- On Air Program Guide
- A Blue View
- Brain Talk
- Cellar Notes
- Choral Arts Classics
- The Environment in Focus
- Gil Sandler’s Baltimore Stories
- Humanities Connection
- Maryland Morning with Sheilah Kast
- Midday with Dan Rodricks
- The Morning Economic Report
- Radio Kitchen
- The Signal
- Take Five
- Your Maryland
- Public Commentary
- War of 1812 Stories
12-12-12: The Effort to Free Alan Gross
You are missing some Flash content that should appear here! Perhaps your browser cannot display it, or maybe it did not initialize correctly.
Potomac, Maryland native Alan Gross was arrested in December 2009, on his fifth trip to Cuba. He was working on a subcontract providing communications technology to the small Jewish population of Cuba.
Officials have rallied in support of Gross, including President Obama, and local Senators Barbara Mikulski (D-Md.) and Ben Cardin (D-Md.) Congressman Chris Van Hollen (D-Md.), who represents Maryland's 8th district, which the Gross family resided in, has also called for Gross' release.
Last week Senators Cardin and Jerry Moran (R-Kan.) introduced a resolution calling for the immediate release of Gross from detention in Cuba. The resolution passed, boosted by bi-partisian support from more than 25 Senators.
Gross' supporters have pleaded with the Cuban government to release Gross not just because they believe he was unjustly arrested and detained, but also because of concerns about his health.
Gross is reported to have lost more than 100 pounds in the past three years and has a questionable mass on his shoulder.
The health of his family is also a concern. Gross' 90-year-old mother will soon begin chemotherapy treatments, and one of his two daughters has also been diagnosed with cancer.
Congressman Van Hollen told Maryland Morning host Sheilah Kast that he has been in contact with his former constituent within the past few months.
"He called to give us an update on his situation," Van Hollen said. "His health situation is not good. The family has been asking that independent medical tests be done and the Cuban government has still not allowed that."
Alan Gross' wife, Judy, has been critical of the U.S. government and DAI, the company that Gross was working for under subcontract. Judy Gross has sued DAI and the U.S. Agency for International Development for $60 million. In an interview, Judy Gross told CBS News "The government, again, sent him there, and I'm footing the bill to try and get him home."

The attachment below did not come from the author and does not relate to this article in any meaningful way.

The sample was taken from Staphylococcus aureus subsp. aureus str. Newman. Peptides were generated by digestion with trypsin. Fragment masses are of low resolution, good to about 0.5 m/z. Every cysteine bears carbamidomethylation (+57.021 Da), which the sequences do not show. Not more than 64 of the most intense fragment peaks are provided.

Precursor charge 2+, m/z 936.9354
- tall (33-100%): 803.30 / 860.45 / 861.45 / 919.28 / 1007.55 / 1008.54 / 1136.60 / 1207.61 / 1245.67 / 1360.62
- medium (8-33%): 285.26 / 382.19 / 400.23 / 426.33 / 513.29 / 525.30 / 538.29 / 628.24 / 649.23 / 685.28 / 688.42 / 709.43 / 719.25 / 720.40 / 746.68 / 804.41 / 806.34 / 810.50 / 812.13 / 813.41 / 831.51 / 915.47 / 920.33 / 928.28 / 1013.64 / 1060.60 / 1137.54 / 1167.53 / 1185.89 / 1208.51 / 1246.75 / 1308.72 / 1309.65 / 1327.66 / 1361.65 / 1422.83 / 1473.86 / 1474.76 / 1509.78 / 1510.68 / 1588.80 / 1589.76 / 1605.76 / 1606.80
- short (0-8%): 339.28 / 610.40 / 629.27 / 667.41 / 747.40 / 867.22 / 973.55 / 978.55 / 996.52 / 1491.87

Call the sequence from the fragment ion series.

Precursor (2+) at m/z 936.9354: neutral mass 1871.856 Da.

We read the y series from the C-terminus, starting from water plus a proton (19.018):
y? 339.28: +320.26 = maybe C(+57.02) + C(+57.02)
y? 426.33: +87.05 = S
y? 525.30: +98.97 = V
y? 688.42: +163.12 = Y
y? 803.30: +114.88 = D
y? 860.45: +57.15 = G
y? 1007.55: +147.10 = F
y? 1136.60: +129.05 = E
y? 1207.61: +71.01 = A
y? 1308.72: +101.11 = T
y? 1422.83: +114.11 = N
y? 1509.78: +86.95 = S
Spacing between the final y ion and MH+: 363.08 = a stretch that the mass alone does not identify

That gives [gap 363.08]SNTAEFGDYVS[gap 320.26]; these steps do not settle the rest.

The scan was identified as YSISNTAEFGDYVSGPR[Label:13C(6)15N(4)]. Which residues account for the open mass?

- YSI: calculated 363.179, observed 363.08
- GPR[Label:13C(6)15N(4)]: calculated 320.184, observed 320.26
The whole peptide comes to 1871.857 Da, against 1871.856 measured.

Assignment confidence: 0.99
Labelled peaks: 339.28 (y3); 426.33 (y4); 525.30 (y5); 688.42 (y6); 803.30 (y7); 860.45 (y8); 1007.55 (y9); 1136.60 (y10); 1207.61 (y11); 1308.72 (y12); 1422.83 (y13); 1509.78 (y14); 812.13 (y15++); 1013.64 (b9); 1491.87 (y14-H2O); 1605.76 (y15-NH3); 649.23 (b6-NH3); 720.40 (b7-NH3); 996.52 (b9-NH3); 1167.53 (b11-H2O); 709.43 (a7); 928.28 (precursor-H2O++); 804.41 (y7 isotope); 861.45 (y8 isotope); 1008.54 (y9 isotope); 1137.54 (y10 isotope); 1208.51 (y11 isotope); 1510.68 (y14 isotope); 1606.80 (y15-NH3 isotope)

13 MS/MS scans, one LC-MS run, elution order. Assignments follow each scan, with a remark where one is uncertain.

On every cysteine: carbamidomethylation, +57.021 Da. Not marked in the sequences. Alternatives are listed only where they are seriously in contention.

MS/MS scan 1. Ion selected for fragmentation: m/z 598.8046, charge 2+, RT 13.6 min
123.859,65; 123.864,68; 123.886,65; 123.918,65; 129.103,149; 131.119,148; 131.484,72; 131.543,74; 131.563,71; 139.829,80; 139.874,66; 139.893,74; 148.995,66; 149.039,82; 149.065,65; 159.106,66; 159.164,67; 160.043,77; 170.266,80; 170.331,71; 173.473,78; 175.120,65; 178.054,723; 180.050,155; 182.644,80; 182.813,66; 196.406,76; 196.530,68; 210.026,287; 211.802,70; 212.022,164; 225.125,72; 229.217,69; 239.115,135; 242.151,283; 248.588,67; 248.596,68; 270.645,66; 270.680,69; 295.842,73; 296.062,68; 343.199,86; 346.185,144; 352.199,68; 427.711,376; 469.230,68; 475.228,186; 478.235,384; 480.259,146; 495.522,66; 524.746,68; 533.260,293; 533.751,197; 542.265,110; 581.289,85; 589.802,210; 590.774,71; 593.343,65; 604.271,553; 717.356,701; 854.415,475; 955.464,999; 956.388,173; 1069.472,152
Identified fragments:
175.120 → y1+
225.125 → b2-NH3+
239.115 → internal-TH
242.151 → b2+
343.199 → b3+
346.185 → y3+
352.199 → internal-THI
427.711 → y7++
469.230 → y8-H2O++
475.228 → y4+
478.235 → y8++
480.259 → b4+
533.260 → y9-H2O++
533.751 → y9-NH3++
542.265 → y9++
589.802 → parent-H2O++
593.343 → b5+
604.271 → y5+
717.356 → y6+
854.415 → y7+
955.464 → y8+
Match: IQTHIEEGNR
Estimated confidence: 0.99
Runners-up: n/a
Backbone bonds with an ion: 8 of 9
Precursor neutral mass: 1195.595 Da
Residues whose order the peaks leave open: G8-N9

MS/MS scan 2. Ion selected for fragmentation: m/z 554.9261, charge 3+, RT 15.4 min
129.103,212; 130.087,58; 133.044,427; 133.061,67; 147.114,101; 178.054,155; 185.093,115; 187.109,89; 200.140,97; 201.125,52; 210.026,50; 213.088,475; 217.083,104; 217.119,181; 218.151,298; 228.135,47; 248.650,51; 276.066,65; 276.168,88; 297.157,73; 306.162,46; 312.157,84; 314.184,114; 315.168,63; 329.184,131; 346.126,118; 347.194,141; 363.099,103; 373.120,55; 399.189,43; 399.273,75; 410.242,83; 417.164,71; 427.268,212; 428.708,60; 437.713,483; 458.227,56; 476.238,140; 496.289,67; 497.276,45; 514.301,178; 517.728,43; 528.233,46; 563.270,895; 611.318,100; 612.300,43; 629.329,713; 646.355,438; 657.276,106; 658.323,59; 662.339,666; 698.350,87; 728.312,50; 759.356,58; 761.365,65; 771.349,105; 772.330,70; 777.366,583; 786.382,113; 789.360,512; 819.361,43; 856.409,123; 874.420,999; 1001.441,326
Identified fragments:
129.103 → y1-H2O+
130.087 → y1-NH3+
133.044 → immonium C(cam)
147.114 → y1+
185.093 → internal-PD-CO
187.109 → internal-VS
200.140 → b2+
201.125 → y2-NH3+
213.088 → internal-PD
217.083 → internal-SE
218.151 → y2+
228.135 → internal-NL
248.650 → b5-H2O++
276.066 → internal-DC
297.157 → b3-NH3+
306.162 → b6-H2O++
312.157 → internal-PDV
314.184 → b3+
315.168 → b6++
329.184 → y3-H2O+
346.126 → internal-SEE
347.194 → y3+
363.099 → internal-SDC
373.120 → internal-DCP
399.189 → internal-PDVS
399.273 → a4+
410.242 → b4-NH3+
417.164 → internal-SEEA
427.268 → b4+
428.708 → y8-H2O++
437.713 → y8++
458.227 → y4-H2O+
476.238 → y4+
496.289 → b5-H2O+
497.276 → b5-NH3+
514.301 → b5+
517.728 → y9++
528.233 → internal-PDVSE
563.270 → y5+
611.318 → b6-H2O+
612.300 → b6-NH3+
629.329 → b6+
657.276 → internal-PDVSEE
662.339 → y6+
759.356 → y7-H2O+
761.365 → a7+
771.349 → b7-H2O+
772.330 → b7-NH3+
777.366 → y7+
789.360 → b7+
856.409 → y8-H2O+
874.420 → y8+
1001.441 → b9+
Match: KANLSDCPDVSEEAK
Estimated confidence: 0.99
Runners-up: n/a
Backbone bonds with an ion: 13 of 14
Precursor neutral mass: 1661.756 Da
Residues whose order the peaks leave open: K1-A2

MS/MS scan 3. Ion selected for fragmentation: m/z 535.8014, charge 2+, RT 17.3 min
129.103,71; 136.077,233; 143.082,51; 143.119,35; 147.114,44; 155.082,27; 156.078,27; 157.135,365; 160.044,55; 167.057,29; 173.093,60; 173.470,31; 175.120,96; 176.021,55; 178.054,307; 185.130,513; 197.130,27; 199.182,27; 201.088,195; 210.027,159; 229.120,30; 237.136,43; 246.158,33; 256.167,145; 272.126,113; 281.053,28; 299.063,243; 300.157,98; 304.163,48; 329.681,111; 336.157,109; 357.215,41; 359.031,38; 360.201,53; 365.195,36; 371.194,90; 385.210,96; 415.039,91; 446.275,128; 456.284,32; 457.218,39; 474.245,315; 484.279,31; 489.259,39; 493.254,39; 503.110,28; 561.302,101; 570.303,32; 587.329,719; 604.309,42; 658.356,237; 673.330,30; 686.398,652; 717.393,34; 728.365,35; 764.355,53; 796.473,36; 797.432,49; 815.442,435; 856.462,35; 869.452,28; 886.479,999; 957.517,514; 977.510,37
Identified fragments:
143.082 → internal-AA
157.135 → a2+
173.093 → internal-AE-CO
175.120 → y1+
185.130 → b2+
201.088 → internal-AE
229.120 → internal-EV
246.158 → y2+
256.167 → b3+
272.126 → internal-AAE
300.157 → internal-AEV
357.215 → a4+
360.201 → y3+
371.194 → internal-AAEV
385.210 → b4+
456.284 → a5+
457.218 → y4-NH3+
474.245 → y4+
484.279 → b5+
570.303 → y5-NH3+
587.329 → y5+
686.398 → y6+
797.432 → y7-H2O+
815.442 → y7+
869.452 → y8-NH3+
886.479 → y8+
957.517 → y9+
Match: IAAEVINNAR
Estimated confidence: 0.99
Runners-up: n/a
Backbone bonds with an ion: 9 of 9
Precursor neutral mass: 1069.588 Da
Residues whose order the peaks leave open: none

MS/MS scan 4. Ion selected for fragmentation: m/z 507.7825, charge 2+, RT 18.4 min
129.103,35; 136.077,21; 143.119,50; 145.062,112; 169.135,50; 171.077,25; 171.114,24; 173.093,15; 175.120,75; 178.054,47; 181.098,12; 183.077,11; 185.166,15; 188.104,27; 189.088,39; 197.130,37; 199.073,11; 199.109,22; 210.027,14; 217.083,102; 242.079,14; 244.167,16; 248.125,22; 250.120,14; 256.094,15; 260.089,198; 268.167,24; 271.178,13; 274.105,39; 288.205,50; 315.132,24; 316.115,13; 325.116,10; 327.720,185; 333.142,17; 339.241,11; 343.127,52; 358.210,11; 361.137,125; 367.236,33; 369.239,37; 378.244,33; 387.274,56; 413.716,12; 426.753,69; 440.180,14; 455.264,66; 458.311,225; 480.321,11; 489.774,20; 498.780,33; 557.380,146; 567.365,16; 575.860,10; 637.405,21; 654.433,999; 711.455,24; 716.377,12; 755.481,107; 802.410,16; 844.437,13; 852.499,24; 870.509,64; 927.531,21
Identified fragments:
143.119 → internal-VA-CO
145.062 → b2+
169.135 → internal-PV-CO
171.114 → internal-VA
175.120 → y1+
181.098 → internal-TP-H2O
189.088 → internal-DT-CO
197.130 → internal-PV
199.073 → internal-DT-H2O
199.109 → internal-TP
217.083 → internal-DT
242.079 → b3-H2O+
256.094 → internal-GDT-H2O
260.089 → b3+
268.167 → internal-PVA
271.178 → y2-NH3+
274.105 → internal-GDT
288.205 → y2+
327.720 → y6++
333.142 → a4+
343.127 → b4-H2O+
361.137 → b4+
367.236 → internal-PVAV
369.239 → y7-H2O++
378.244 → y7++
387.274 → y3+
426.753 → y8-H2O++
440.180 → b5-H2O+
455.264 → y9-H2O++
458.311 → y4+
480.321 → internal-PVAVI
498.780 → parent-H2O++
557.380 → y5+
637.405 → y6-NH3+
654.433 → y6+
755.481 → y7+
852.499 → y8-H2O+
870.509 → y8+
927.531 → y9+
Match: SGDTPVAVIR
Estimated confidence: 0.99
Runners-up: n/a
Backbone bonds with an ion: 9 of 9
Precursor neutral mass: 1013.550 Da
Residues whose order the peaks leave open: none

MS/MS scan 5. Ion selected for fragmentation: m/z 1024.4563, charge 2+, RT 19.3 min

Judy Gross said that her husband has not recieved a paycheck from DAI since his arrest.
For DAI's part, officials released a statement in March 2011, after Gross received a 15 year prison sentence. The company's President and CEO said Gross was "doing nothing more than giving peaceful people access to the Internet."
But the Cuban government charges that Gross' activities were a violation of Cuba's laws. Cuba has very strict communication laws, and most forms of media are government owned and controlled. The CIA reports that Cuban citizens cannot access the Internet without special authorization.
Gross was convicted last year of "acts against the independence and territorial integrity of the state."
Dr. Julia Sweig, director for Latin American Studies at the Center on Foreign Relations, said that while supporters can defend Gross saying that Cuba's laws are not legitimate, they are laws nonetheless that carry repercussions if violated.
"The Cuban government has laws on its books that explicity prohibits the use of outsiders who are funded by foreign government from doing the very same thing [Gross was doing]," Sweig said.
Although Gross has received visits from a host of diplomats, including former New Mexico Gov. Bill Richardson, efforts to negotiate with the Cuban government for Gross' release have been unsuccessful.
Dr. Sweig said she hopes that the U.S. will be able to come up with a solution to get Gross released.
"If it isn't for the Cuban Five on the front end, well hopefully it will be because we have established a diplomatic framework and a process for these two countries to address the numerous issues outstanding," Dr. Sweig said.
Although U.S. politicians have recently suggested efforts to liberalize trade with Cuba may be stalled until Gross is released, Dr. Sweig said she's not sure that this may be what frees Gross.
"Those efforts have been stalled since 2010," Dr. Sweig said. "This is a bit of a chicken-and-egg issue. If you get inside of the mind of Havana, we've been asking them to unilaterally release him for three years and they haven't so I'm not so sure that making that demand is going to get us any farther."
To discuss the potential "Cold War politics" at play in Gross' case, Sheilah speaks with Congressman Van Hollen and Dr. Julia Sweig.